Shetland’s ‘Sunday Teas’

by Mary Andreas, Bigton Community Hall

Not many of us will mourn the passing of year 2020, during which our lives have been completely turned upside down, and now to add to our woes… no Shetland Wool Week!

Food will always play a major part in any festival, especially in Shetland, where sharing food plays a huge part in our community life.  Sunday Teas are a great example of this, where Sunday after Sunday, especially throughout the summer months, local village halls throw open their doors and invite hungry visitors to sample the vast array of soups and home bakes, lovingly prepared by teams of willing volunteers, with the proceeds going towards many good causes. Many Wool Week visitors attending last year’s festival will already have experienced such gatherings, and we hope you will have left our shores still feeling some of the warmth of Shetland community life.

One of the staple foods at any good gathering is the trusty Shetland bannock. Filled with local delicacies such as salt beef, reestit mutton, cold roast lamb or smoked salmon, they are a true comfort food at any time of the year. For something made from such simple ingredients, it’s hard for incomers to the isles to understand quite why the recipes continue to promote such local discussions! Everyone has their own favourite ‘best’ recipe, each made slightly differently. Should one use buttermilk, whole milk or yogurt… or indeed a mix of all three? What type of flour is best… self-raising, rye, beremeal, or again a mix of any or something completely different? Should one add an egg, or is that an absolute no-no?  The permutations are endless! One thing everyone can agree on is that sweet or savoury, the bannock is a must for any event and essential for all visitors to sample!

Shetland Food and Drink Chairwoman, Marian Armitage, has explored many different recipes over the years, but one of her favourite recipes is for beremeal bannocks. The recipe is here for all to try, so enjoy!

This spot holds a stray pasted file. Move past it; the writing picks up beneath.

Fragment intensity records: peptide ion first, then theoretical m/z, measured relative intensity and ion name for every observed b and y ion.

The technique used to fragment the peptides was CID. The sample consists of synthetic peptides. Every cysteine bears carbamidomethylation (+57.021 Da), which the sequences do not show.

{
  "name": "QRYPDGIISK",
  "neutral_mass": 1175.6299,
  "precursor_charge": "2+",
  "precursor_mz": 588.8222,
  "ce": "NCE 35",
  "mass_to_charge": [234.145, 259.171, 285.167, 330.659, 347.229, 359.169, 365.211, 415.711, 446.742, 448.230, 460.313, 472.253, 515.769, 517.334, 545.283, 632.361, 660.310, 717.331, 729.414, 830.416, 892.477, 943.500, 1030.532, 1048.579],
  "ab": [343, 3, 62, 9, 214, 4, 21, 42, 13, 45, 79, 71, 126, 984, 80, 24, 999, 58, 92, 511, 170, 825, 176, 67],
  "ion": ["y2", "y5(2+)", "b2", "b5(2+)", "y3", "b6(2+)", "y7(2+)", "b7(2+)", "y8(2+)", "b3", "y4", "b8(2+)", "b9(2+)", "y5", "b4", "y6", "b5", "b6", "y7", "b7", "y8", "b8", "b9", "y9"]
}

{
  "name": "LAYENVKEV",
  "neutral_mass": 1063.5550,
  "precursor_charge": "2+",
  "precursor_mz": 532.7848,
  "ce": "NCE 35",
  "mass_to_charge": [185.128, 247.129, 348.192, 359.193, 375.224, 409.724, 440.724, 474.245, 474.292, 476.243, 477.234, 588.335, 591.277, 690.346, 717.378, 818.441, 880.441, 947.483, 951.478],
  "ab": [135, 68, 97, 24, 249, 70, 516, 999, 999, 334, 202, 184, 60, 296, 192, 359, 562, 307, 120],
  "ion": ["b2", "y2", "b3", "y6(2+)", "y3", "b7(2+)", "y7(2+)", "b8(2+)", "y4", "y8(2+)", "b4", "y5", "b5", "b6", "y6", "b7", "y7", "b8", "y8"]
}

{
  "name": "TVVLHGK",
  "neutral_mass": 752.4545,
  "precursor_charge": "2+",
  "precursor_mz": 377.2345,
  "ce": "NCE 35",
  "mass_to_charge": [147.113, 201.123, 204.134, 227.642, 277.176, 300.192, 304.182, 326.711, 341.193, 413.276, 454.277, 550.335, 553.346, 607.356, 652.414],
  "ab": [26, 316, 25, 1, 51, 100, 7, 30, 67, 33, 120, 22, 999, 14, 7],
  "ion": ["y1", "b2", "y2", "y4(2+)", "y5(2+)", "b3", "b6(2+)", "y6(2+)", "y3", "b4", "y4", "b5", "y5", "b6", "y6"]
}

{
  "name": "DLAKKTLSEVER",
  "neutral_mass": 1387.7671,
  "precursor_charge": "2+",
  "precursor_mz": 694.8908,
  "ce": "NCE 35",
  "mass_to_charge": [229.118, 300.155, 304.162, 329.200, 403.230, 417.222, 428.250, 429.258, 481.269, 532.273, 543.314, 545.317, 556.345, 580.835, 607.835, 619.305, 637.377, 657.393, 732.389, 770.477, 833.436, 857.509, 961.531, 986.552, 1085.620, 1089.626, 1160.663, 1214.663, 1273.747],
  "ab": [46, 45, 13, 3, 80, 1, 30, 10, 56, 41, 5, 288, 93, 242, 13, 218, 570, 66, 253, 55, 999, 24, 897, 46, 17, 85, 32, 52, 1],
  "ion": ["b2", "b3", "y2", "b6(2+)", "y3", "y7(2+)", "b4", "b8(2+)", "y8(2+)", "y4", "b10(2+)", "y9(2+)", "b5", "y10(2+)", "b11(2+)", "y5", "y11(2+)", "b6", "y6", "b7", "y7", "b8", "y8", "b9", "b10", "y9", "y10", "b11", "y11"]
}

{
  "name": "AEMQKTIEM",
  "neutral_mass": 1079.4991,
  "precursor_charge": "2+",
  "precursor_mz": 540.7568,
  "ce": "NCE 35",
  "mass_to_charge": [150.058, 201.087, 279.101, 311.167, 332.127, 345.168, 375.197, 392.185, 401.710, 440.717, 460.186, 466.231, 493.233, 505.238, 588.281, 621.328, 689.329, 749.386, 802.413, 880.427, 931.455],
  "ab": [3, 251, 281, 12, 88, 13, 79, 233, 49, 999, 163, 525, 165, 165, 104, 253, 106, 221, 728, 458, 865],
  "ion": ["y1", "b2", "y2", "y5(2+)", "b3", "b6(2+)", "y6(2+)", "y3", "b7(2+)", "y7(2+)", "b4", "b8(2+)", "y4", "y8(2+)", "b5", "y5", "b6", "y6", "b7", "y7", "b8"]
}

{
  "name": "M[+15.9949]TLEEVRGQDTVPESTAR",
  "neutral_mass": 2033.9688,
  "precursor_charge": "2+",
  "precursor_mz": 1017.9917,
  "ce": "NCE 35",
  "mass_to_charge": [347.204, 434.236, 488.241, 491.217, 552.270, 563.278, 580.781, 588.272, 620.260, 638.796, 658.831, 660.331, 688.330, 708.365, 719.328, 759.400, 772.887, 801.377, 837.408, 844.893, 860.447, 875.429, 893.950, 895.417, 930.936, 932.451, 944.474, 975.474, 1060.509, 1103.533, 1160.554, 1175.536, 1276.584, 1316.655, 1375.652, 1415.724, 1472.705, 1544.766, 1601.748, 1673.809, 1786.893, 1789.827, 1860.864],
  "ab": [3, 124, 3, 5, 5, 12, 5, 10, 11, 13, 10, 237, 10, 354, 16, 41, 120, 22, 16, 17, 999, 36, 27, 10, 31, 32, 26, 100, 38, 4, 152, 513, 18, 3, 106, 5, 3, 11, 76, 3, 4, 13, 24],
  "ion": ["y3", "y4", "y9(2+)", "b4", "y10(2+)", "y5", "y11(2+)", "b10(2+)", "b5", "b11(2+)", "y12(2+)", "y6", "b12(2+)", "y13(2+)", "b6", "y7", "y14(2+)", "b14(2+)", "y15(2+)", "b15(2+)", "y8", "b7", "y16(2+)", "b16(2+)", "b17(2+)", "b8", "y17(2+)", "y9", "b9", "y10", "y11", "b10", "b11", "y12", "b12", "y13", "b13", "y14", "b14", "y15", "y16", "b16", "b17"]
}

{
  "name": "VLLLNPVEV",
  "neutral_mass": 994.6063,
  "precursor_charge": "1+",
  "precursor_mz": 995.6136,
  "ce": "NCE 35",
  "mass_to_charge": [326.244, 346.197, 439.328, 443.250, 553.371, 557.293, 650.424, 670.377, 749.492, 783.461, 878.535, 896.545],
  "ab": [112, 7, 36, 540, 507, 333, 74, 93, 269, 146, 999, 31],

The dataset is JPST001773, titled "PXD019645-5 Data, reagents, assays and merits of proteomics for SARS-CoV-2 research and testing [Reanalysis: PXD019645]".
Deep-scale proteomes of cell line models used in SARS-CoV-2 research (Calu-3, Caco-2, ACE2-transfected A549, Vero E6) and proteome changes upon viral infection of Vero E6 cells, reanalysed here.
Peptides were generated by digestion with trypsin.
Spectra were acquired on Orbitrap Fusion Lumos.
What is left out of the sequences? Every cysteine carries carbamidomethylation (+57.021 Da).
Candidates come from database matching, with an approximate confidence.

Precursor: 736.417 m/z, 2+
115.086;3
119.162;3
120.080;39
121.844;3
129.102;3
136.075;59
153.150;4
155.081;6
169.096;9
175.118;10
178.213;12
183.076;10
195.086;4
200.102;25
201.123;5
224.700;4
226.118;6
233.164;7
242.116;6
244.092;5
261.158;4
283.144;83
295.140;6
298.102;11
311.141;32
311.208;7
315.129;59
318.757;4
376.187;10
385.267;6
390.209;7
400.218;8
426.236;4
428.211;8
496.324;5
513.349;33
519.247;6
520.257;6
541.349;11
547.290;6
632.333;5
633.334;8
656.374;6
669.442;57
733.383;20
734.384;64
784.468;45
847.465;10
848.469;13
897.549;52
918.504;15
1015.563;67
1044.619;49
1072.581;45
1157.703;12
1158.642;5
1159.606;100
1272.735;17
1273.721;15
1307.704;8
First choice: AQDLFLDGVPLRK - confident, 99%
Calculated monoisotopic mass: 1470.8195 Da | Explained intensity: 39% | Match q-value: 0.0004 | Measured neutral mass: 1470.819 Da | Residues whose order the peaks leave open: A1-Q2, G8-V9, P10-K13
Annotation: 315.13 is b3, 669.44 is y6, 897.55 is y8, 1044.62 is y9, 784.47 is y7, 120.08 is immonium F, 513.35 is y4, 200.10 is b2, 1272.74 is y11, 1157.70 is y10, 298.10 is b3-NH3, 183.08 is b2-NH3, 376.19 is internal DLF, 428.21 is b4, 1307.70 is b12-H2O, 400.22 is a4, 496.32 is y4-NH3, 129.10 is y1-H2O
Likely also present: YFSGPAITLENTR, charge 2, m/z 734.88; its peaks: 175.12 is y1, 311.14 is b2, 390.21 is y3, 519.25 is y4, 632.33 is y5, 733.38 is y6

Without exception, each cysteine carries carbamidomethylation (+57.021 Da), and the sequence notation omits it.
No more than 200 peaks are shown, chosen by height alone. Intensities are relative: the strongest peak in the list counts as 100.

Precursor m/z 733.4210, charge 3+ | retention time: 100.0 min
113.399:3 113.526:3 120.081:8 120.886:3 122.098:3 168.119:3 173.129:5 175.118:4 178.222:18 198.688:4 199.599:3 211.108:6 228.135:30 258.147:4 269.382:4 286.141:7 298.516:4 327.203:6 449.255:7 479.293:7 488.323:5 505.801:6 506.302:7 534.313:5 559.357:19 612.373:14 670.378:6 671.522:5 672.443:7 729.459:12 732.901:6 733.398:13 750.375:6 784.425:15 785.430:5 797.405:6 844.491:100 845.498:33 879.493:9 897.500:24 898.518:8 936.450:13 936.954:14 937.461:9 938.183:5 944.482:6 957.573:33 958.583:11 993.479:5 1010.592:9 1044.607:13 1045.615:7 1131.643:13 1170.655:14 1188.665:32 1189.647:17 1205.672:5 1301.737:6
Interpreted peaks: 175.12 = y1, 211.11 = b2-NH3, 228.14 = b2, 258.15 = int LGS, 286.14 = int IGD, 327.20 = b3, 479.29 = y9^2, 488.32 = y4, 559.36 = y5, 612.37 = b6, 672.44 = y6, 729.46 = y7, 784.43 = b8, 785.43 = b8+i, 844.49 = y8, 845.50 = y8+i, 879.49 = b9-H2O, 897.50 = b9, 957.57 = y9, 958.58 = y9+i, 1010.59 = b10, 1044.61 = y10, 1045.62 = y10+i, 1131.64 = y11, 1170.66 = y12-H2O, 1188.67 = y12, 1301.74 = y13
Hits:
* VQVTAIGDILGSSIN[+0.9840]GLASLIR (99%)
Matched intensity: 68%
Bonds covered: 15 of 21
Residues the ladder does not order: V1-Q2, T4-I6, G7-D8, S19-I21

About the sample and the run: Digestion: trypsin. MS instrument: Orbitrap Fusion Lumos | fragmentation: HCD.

Beremeal Bannocks

Rub the butter into the sieved dry ingredients, add the buttermilk and mix to form a soft dough. Divide the mixture into 3 rounds. Flatten slightly to about 2cm thick. Divide into quarters. Cook on a medium hot griddle or large flat pan for approx. 5 minutes on each side. Cool in a tea towel.

Bannocks freeze very well and are particularly good served slightly warmed.

*Notes on Bere
‘Bere’ (Hordeum Vulgare) is an ancient six-rowed spring barley which dates back to the 8th Century. It is no longer grown commercially in Shetland but it is in Orkney where it is milled at the Barony Mills in Birsay, Orkney. The flavour is slightly bitter and these plain bannocks are delicious with just butter or with cold meat e.g. salt beef, pastrami, Shetland lamb; cheese, or as an accompaniment to a bowl of wholesome soup. They are equally good with a good spoonful of Shetland Rhubarb jam.

If you are unable to find beremeal – this recipe has been tested and works very well with rye flour instead of beremeal. Plain yogurt can also be substituted for buttermilk.

Treacle Bannocks
We also have another recipe for Treacle Bannocks, which was kindly gifted to us by Marian and was shared in our June newsletter.

500g self-raising flour
2 level teaspoons baking powder
4 level teaspoons spice: ideally, ground cloves, nutmeg, cinnamon, mixed spice
50g butter
150g raisins
1 egg
½ pint (10g/fl.oz) milk
1 level tablespoon (25g) sugar
100g treacle (about 4 dessert spoons)

Preheat the oven to 220°C.
1. In a small bowl, lightly beat the egg with about ¾ of the milk.
2. Sieve the flour, baking powder, spices and sugar into a large mixing bowl and rub in the butter. Add the raisins.
3. Make a well in the centre and add the treacle and egg/milk mixture and mix with a knife.
4. Add more milk to make a soft consistency.
5. Roll out lightly to about 2 cm thick.
6. Cut into triangles and bake in a hot oven for 15 minutes.
7. Cool under a tea towel.
8. Eat warm spread with Shetland butter.

We certainly keep our fingers crossed that life can return to normal, but to bring you some additional cheer, Shetland Food and Drink will be broadcasting to the world on 17 October from 11am to 3pm with an on-line Food Festival through Facebook, with cookery demonstrations, films by Shetland Food and Drink businesses, providing entertainment for all the family. We would love you to join us. Just visit our Facebook page for updates in the run up to the festival! @tasteofshetland